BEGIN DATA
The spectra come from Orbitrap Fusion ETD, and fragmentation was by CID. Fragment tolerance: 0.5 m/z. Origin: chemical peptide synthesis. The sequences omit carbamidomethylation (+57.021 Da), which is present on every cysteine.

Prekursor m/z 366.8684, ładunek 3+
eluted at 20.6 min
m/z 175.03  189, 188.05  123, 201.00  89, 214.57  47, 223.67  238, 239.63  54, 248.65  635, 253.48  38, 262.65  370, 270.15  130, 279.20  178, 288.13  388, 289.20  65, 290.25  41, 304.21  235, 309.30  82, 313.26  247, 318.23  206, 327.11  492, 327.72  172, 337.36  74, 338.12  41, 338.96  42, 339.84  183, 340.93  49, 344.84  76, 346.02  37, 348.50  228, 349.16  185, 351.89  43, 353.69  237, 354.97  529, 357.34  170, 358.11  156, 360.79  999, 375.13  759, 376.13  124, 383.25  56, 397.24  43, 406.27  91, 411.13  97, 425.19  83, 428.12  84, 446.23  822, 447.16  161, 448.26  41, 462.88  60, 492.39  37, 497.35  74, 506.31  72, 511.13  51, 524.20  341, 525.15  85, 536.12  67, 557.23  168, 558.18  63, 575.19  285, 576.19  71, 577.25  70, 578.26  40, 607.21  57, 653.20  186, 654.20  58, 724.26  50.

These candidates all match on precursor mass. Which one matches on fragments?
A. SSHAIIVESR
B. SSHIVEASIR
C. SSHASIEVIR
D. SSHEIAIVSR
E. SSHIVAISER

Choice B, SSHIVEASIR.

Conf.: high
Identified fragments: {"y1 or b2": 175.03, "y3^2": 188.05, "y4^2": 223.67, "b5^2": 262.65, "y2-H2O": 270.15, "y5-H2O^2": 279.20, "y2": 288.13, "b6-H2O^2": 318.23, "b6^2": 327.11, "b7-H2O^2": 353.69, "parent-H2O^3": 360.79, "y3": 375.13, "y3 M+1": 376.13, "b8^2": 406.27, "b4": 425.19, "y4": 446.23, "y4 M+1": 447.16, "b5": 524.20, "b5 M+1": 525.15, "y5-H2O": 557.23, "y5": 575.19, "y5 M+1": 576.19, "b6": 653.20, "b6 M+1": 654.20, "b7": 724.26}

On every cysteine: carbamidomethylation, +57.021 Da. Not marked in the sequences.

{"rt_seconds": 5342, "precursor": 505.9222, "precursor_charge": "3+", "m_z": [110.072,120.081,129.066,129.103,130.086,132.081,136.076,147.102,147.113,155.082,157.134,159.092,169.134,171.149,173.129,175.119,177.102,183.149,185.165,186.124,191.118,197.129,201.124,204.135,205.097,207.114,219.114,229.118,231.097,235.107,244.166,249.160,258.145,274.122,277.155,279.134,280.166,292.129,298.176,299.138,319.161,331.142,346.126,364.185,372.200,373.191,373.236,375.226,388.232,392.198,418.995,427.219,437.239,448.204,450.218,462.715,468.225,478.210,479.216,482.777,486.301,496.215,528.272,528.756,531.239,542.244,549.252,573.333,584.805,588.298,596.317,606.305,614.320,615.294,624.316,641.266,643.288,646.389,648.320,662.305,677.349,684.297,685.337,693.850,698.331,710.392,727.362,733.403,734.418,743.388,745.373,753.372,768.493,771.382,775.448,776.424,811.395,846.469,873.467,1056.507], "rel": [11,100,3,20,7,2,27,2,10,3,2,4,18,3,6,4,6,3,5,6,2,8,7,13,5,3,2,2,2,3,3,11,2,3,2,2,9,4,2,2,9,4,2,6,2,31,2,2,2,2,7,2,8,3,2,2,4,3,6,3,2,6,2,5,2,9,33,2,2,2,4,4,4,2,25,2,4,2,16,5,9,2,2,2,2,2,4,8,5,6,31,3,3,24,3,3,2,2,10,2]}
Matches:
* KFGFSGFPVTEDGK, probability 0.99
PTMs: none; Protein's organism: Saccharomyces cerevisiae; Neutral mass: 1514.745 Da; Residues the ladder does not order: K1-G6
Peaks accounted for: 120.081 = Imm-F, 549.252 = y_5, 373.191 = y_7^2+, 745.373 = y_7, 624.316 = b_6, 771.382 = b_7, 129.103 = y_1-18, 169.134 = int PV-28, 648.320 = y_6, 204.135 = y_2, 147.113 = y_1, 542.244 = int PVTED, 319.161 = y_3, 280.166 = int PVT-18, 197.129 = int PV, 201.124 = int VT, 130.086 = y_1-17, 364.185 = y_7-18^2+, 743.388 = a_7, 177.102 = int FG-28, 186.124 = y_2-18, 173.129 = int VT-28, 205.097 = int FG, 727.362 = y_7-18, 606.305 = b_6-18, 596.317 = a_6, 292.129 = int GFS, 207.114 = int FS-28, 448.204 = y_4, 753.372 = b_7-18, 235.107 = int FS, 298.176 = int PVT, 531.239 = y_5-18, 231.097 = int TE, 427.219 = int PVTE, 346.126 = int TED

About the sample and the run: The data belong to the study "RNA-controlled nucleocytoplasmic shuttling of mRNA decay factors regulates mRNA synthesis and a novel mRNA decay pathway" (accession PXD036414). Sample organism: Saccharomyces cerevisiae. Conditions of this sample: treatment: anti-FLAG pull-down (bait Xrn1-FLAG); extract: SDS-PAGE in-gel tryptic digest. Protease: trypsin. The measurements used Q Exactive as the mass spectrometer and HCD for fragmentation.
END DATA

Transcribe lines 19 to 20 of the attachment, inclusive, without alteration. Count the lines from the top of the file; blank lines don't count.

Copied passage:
Peaks accounted for: 120.081 = Imm-F, 549.252 = y_5, 373.191 = y_7^2+, 745.373 = y_7, 624.316 = b_6, 771.382 = b_7, 129.103 = y_1-18, 169.134 = int PV-28, 648.320 = y_6, 204.135 = y_2, 147.113 = y_1, 542.244 = int PVTED, 319.161 = y_3, 280.166 = int PVT-18, 197.129 = int PV, 201.124 = int VT, 130.086 = y_1-17, 364.185 = y_7-18^2+, 743.388 = a_7, 177.102 = int FG-28, 186.124 = y_2-18, 173.129 = int VT-28, 205.097 = int FG, 727.362 = y_7-18, 606.305 = b_6-18, 596.317 = a_6, 292.129 = int GFS, 207.114 = int FS-28, 448.204 = y_4, 753.372 = b_7-18, 235.107 = int FS, 298.176 = int PVT, 531.239 = y_5-18, 231.097 = int TE, 427.219 = int PVTE, 346.126 = int TED

About the sample and the run: The data belong to the study "RNA-controlled nucleocytoplasmic shuttling of mRNA decay factors regulates mRNA synthesis and a novel mRNA decay pathway" (accession PXD036414). Sample organism: Saccharomyces cerevisiae. Conditions of this sample: treatment: anti-FLAG pull-down (bait Xrn1-FLAG); extract: SDS-PAGE in-gel tryptic digest. Protease: trypsin. The measurements used Q Exactive as the mass spectrometer and HCD for fragmentation.